Living With Your Addiction

My lifetime has revolved around four generations of substance abuse. It’s time for that to change.

Al Anon preaches about detachment, meaning to separate ourselves from the adverse effects that another person’s use brings into our lives. I can only assume whoever developed this theory didn’t have a child who shoots up heroin and meth.

If she had cancer, there wouldn’t be an expectation for me to detach from anything. In fact, society would frown on me if I did. Addiction isn’t different. She suffers from a disease, one that has been in my family bloodline for as long as I can remember.

My name is Erika, and I was born addicted to opioids. I’ve lived to see four generations of substance abuse in my family and for the first time at 46 years old, I’m in recovery. I’m learning to live a life that doesn’t revolve around someone else’s addiction, a life I’ve never known.

I’m not ready to share the events that led me to this place of awareness that I, wholeheartedly sober and somewhat sane, need help but the breakdown following this snapshot in time led me to three interactions that gave me the strength I needed to accept it and forge forward.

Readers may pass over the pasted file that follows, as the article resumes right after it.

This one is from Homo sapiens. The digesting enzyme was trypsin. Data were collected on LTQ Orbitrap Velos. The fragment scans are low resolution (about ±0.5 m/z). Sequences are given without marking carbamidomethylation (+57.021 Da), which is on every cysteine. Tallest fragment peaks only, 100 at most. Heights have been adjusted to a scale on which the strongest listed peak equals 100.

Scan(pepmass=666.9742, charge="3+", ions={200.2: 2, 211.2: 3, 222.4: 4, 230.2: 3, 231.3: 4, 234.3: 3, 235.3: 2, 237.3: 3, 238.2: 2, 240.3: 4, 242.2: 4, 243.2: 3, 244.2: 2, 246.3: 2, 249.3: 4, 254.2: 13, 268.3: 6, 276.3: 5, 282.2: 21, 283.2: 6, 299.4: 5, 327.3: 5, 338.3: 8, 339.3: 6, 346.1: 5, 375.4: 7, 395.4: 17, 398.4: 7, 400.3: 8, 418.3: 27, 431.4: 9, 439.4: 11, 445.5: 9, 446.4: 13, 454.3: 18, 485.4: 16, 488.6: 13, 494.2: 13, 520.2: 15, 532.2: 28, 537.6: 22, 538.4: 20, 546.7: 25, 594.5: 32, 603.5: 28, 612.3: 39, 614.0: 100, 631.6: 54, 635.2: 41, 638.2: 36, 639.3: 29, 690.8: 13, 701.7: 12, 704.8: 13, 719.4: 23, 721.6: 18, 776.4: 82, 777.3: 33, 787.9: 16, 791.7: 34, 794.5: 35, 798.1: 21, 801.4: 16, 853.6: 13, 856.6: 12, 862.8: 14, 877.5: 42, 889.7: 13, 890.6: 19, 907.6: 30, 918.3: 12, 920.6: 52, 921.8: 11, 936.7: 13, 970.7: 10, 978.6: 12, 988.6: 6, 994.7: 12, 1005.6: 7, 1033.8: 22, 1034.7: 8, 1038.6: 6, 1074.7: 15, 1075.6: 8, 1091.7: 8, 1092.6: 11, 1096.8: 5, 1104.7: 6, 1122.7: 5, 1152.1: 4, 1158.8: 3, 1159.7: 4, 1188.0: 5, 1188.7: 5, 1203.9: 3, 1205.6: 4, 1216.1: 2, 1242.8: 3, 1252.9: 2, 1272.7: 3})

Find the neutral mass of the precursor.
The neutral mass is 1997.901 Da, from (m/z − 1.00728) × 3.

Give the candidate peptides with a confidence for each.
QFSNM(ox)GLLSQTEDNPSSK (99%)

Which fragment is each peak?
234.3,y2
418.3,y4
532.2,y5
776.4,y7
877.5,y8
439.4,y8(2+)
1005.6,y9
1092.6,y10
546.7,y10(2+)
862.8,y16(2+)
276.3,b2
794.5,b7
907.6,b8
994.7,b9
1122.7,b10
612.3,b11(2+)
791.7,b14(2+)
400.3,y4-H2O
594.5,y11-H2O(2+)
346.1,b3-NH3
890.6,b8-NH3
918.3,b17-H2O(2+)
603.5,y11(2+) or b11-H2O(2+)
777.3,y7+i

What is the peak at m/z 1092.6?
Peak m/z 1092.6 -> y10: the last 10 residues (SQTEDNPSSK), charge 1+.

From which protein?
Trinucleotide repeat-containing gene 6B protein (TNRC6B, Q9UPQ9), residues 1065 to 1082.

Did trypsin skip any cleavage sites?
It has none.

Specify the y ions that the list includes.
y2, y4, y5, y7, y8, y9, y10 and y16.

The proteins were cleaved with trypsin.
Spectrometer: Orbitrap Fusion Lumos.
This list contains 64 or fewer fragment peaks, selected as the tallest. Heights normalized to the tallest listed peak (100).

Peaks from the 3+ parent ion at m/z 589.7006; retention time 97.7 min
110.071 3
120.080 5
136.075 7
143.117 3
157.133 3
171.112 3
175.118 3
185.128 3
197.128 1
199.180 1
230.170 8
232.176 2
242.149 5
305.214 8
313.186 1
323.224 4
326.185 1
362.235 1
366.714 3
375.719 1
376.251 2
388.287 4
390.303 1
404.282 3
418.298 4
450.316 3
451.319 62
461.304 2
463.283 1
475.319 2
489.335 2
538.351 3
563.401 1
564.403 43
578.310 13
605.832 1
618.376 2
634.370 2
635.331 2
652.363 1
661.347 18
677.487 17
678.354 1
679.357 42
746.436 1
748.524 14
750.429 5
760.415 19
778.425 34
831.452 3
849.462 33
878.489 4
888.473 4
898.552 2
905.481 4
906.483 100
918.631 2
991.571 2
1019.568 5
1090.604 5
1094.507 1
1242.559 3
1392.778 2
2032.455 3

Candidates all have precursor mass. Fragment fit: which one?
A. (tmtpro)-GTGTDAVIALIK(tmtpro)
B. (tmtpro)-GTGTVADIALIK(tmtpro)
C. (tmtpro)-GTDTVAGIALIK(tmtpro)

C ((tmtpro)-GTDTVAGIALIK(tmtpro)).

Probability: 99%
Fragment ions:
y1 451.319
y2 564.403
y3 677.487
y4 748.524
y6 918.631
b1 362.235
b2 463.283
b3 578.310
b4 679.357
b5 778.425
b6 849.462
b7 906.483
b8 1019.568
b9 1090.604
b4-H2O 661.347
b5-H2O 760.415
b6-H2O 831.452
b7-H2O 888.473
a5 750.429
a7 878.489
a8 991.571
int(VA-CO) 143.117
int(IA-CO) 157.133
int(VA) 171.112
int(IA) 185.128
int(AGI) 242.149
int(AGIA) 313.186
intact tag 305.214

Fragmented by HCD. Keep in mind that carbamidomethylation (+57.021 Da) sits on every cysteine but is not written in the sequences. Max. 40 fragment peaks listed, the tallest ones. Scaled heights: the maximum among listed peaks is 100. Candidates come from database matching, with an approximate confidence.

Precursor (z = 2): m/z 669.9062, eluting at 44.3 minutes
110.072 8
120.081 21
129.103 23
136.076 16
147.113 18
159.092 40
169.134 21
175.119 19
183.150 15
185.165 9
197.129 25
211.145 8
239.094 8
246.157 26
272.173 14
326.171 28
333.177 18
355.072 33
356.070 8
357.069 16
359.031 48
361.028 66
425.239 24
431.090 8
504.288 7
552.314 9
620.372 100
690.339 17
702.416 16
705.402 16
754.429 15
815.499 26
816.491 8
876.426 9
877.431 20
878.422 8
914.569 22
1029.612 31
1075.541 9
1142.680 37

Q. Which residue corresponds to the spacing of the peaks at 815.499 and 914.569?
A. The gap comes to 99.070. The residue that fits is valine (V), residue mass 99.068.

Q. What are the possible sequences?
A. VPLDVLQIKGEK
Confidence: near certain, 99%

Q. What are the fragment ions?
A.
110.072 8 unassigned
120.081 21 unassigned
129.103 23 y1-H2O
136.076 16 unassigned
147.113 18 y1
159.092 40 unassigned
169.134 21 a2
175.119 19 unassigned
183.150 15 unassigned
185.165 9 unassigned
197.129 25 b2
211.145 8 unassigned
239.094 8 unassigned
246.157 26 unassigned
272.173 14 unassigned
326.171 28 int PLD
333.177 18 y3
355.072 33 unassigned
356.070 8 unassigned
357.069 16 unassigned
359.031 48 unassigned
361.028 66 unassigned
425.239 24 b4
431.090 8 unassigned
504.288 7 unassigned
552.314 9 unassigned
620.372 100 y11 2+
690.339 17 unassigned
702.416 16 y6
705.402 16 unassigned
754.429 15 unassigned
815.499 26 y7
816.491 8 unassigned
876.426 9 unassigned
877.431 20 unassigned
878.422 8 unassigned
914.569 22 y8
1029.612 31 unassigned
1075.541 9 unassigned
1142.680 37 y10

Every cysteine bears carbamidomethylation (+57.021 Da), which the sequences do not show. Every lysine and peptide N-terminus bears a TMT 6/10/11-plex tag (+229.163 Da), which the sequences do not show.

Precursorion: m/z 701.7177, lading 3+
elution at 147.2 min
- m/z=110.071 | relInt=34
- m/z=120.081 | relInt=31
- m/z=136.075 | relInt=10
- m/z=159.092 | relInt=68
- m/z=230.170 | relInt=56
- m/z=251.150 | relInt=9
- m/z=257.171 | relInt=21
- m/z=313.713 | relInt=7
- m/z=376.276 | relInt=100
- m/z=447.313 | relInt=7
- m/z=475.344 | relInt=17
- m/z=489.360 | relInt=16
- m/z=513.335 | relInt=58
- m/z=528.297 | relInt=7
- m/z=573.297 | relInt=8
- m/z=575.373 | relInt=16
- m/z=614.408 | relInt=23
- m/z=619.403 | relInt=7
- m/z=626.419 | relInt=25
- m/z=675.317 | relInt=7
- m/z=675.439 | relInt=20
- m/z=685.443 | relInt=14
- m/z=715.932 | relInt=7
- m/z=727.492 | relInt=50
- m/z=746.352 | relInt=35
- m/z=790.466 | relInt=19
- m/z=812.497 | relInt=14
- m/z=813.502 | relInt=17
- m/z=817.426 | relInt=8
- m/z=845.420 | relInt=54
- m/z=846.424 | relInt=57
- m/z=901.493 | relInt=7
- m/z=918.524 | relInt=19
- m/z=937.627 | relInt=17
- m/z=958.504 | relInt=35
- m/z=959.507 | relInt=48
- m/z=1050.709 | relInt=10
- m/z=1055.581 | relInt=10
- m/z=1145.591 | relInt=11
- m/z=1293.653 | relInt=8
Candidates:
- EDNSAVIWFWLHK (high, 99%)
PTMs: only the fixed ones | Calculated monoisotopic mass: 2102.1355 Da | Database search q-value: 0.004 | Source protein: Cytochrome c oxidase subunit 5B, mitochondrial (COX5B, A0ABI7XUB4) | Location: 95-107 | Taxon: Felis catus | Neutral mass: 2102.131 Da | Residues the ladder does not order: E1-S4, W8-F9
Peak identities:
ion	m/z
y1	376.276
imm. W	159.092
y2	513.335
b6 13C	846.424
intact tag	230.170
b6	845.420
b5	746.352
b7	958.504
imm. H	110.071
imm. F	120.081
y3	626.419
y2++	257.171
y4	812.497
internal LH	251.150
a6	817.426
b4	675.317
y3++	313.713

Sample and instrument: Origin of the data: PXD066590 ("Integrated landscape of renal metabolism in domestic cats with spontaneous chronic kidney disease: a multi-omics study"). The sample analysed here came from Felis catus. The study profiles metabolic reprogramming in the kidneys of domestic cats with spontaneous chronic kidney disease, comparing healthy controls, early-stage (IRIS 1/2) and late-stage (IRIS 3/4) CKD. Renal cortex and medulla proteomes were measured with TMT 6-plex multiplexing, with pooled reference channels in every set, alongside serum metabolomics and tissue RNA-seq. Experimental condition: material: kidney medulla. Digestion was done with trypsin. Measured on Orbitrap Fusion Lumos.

It was nearing midnight when my husband and I pulled into the Pilot Travel Centers’ parking lot half way between Hazelden Betty Ford Foundation in Minnesota, where we brought our daughter for inpatient treatment and our home in Iowa. We left on our road trip 16 hours prior and our intention was to sleep for a few hours. Both of us were due at work first thing the following morning.

It’s possible the cause was relief because she was now in a place where she was safe and I was momentarily free of the responsibility of keeping her alive, or maybe it was a decompressive crash because of the nightmare we endured fanning out over the course of the previous week, or perhaps it was the entirety of her eight year-long addiction flooding back to me, but I broke down sobbing and sobbed until 4:00 am when we hit the road again.